Working families are just 19 days away from the breadline, according to financial services firm Legal and General which has one of its main offices in Hove.
L&G said that average resilience had fallen 21 per cent from 24 days since 2020 – and that “cutting back has become the norm”.
The firm’s latest Deadline to Breadline report said that people overestimated by almost six weeks how long they could fund basic living costs if they lost their income.
These included costs such as rent or mortgage payments, loans and credit card repayments, utility bills and food.
And, the report said, many of the poorest workers had no financial safety net in the event of losing their salary.
The figures were averages and Brighton community projects said that vast inequality locally meant that many people were more financially vulnerable than the L&G report suggested.
Initiatives to combat the loss of financial resilience as concerns grow about the cost of living include a number of community efforts to help those who are struggling.
Brighton and Hove City Council started a cost of living crisis appeal in May which has generated £37,118 donated by 314 supporters to date.
The fund is helping local people in hardship with their food and fuel costs through vouchers, food parcels and low-energy items such as electric blankets and slow cookers.
Wave Community Bank, formerly the East Sussex Credit Union, is holding a seminar about the cost of living crisis at 3.30pm next Thursday (8 September).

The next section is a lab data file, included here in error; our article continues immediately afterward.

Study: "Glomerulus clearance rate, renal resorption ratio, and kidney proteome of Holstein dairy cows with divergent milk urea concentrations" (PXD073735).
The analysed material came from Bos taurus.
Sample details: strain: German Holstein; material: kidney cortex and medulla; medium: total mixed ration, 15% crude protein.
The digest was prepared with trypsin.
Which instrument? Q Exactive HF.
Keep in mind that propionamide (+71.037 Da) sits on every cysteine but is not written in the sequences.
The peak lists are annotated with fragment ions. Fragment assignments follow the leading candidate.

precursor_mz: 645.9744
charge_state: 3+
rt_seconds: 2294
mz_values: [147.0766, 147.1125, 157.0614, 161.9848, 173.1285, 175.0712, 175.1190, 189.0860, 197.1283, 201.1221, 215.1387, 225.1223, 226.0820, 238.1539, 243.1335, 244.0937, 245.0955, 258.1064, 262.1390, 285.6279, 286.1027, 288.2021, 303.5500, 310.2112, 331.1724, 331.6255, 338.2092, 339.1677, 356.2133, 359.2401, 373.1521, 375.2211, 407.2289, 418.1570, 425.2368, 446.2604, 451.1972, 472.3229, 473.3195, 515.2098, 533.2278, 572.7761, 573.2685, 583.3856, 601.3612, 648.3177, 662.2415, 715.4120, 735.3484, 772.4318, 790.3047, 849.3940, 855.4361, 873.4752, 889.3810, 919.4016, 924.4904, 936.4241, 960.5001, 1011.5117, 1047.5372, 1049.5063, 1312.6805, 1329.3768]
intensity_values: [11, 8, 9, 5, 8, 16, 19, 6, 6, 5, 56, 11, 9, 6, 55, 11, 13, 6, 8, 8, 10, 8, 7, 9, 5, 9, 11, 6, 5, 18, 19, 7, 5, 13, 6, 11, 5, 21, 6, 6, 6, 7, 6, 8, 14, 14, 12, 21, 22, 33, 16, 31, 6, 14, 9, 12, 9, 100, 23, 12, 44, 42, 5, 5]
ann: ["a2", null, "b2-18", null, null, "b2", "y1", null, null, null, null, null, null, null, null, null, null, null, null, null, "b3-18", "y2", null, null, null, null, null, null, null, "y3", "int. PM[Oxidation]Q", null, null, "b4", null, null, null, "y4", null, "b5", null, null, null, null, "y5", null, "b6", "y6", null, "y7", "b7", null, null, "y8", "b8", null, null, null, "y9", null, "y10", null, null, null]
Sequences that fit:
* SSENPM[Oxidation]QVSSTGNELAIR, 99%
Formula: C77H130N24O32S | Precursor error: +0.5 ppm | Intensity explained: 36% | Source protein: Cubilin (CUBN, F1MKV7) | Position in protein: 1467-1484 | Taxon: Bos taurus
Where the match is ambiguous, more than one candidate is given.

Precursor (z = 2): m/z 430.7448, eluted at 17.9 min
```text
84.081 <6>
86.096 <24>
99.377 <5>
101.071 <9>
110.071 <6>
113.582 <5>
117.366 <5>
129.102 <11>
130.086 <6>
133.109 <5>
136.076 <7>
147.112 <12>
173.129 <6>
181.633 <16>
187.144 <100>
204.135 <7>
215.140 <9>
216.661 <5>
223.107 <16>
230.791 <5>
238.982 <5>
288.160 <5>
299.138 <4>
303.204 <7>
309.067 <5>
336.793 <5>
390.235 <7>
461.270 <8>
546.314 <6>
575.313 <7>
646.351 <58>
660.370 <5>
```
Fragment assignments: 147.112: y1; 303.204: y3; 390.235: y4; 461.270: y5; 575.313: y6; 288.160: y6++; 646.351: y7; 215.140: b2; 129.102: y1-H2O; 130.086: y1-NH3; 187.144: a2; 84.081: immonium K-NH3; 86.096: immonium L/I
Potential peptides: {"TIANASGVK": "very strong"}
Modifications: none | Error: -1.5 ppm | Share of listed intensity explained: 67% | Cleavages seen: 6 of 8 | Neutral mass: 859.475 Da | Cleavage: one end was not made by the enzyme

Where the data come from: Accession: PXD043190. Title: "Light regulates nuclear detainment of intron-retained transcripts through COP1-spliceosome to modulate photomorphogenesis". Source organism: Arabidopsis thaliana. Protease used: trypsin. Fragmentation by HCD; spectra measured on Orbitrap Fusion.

The webinar will provide free tips to members on how to manage a budget each month, managing debt and how to check what benefits are available.
A Brighton community pub, the Bevy, ran a programme of free summer activities that give children a free hot meal and laid on family activities including seeing reptiles, fixing bicycles and making pizzas.
Warren Carter, chair of the Bevy, told BBC Sussex: “We did meals on wheels through the pandemic and we’re working with EBFC (East Brighton Food Co-op) who deliver about 900 meals around.
“We’re always thinking about new ways to bring people into the pub and make it affordable.
“Unfortunately, we are cutting down the hours we open. Not only have we got inflation and skyrocketing energy bills, it’s really hard to find staff.
“You add it all together it’s like a lovely Sunday morning hangover.”
The Legal and General report said that, with average household savings of £2,431, debts of £610 and average daily expenses of £93, the average household would run out of money in less than three weeks if they were to lose their income.
Even more affluent households were being more cautious, L&G said, with 61 per cent of those with a household income of more than £50,000 cutting back on essentials.
L&G chief executive Bernie Hickman said: “Our latest research presents a challenging picture for working households across the UK.
“We often talk about managing money month to month but, as our findings indicate, for some it’s a case of day by day.
“The cost of living crisis is squeezing the purses of people all over the country, leaving households of every shape and size with money worries.
“The fact is there is only so much people can do to manage their budgets in these difficult times but there are resources available that can help.”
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